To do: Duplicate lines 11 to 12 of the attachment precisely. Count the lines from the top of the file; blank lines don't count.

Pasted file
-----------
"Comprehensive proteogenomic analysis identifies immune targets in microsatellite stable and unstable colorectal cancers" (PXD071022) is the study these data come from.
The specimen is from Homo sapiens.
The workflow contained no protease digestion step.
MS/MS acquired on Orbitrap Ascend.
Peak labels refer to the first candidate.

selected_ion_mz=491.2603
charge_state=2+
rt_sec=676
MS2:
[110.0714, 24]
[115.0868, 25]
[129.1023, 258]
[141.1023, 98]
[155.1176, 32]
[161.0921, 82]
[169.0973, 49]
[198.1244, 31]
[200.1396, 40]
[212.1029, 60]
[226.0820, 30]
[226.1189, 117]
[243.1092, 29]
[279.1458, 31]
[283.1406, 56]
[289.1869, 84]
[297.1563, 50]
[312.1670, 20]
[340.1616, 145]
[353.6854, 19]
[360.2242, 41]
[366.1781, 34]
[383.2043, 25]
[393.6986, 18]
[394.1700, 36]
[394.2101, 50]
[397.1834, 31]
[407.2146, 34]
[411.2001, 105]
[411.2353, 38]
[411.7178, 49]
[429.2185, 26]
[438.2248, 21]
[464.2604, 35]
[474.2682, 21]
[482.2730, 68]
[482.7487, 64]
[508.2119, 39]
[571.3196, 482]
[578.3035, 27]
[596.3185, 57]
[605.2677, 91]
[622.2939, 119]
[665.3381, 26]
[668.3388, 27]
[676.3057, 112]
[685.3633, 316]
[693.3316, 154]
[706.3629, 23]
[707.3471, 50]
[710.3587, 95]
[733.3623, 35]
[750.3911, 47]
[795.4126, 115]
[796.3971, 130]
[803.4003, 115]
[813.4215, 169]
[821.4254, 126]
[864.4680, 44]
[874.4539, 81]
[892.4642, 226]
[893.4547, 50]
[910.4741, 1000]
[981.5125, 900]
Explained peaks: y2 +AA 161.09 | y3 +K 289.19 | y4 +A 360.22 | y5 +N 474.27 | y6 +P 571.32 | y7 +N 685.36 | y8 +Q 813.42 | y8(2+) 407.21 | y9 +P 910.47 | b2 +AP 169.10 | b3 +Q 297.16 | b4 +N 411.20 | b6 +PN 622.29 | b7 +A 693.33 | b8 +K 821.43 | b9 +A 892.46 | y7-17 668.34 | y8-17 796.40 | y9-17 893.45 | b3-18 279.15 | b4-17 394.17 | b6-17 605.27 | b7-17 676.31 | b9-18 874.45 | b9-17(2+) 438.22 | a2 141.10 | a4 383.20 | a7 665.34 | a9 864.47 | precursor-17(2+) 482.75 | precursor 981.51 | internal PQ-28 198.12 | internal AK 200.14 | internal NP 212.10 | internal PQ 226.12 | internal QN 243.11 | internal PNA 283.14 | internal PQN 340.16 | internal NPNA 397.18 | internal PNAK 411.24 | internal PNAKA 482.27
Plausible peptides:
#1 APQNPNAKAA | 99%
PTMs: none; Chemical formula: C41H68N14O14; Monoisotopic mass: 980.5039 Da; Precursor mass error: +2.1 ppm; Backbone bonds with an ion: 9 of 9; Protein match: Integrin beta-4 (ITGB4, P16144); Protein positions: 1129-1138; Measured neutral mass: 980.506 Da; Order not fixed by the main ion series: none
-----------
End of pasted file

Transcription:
[115.0868, 25]
[129.1023, 258]